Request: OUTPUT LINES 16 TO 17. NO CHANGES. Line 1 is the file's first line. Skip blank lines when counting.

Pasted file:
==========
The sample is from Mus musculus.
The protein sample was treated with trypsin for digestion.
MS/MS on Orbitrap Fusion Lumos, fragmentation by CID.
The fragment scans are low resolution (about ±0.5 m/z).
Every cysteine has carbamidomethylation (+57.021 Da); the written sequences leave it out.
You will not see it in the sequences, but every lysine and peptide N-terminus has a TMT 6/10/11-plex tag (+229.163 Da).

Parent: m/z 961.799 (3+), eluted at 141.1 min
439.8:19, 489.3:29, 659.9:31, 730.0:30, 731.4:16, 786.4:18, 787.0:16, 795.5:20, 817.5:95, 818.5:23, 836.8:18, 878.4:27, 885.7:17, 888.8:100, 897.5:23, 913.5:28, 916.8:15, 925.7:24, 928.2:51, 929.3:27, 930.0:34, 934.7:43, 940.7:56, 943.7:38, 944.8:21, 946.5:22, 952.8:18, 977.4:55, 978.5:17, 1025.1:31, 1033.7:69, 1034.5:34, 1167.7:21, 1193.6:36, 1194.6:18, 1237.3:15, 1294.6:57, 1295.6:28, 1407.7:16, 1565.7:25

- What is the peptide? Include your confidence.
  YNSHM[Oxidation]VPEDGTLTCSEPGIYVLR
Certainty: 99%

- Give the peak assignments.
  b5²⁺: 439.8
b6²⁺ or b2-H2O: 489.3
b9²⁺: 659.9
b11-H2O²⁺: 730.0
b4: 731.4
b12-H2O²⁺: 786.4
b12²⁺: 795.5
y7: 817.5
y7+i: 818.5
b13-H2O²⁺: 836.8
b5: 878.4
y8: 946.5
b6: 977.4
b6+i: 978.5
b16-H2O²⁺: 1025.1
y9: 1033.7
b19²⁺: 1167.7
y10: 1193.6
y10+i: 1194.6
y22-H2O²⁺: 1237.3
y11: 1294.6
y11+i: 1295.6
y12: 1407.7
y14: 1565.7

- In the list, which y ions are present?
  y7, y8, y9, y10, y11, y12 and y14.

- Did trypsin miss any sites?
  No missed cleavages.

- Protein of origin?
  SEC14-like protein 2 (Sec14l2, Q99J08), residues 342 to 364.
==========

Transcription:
b11-H2O²⁺: 730.0
b4: 731.4